DW: Yes, and personal cloud is really similar to VNC. What you have is a server listening for connections. In the case of VNC, or even RDP, you would set up your computer inside your office so that it would be listening for people connecting and then you would use a client. In the case of the personal cloud it is usually a specific app, but in the case of VNC or RDP, you would use a specific app that uses that technology to connect up, and then the system that is listening would accept the connection once you gave the user name and password. You would then be into whatever the system is.
PB: Right. So you could use your computer in the office even though you are not sitting in front of it. And you could also limit access to certain files if you wanted; maybe there were ten files that you thought were not secure enough to view from outside the office.
DW: Right. The personal cloud ones are nice because it gives you the option to not use the cloud like Dropbox, but still have access to files, folders, and other information. And again, it is different from VNC or RDP where you actually see the computer you are in front of. Personal cloud tends to be giving you file-level access to whatever those resources are.
PB: And we talked a bit about this in another podcast when we were talking about clean computers and clean devices. There is nothing on your device other than the ability to log on with a VPN. You are not actually storing anything on the device you are using to access your home or office computer.
DW: Right. I use VNC within my home. I think it is really good for an internal process. Frankly, I use it because I am lazy. When one of my kids has a problem on their computer, I will VNC down to it and fix it remotely without getting off the sofa. So, you know, maybe not the best example of how to use it, but that's the way it is. I think the thing to keep in mind if you are going to a VPN or any sort of remote access technology for your law practice, is that you should probably use hardware, rather than software alternatives. Otherwise you have to open up your network connection to the internet so that it allows the listening to happen with that server that is inside your office. And if you do not know how to secure, or cannot keep up to date on the security for that network connection, then you may actually be opening up your remote access to other people accessing it.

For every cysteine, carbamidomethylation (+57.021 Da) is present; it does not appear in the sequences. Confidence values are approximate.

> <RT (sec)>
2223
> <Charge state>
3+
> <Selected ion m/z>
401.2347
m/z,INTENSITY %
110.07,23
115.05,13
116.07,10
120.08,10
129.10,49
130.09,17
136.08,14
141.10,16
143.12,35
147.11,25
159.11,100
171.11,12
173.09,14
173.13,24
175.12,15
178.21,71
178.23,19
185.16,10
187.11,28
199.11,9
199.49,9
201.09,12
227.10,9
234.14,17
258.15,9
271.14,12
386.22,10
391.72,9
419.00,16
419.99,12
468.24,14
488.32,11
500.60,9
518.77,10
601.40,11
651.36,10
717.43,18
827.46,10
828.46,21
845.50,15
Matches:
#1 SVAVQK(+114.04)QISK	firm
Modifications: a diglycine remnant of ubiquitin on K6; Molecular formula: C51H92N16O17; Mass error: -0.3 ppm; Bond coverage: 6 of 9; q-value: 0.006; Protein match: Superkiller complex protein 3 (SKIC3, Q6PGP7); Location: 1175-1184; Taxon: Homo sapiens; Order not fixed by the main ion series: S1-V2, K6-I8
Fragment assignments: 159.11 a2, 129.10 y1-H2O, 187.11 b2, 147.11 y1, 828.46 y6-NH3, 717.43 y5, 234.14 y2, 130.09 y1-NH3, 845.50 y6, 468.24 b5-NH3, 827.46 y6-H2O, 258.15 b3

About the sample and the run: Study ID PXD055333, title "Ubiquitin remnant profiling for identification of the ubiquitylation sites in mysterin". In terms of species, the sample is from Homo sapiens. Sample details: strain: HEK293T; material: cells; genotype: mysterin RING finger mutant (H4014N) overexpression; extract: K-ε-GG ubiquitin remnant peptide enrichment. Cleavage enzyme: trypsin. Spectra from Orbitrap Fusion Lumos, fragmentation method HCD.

PB: An example of one of those software issues was Windows XP, which had a very simple setup for VPN, so the user could easily do it themselves with the software. But of course, Microsoft has stopped supporting XP, so there are a number of security vulnerabilities for people who might still be using it.
DW: Right, and you can get VPN built into your router and built into other systems. So when you are buying hardware for your office or you home if you want to have VPN connectivity, you can get it built into that hardware. And then when the hardware is updated with new software called firmware, then security vulnerabilities that have been found will be patched and you can be pretty confident that the security is still there.
PB: Right, and there are a number of apps out there. I mentioned Tonido, something I am not sure if it is just for Macs, but it is one of the ones I use to access my computer when I do not have it with me. I was also using something earlier this year called Cloak 2, which is an app for the iPhone - I can turn a Starbucks network in to a trusted network for me, and turn it into a VPN, so every time I want to access that network, Cloak 2 says, "Oh, look - we've used this one before and I'm going to create the VPN for you now." And you can connect seamlessly through a VPN just using the app on your phone or iPad.
DW: Yes. If you are on Windows or Linux, TightVNC is a great option, and then you can use any open source VNC client to connect to it. If you are primarily a Windows environment look for the RDP apps, which are put out by Microsoft. They are free, and I believe both IOS and Android have those. You would be amazed at how nice your Windows computer will look using RDP on an Android tablet. It really is just like being there, although on a slightly smaller screen.
PB: So again, a safer way to use public WiFi and a good way to wander around with a clean computer.
DW: That's right.
PB: Okay. That's our look at remote access and VPNs and RDPs. Thanks very much, David.
DW: Thanks, Phil.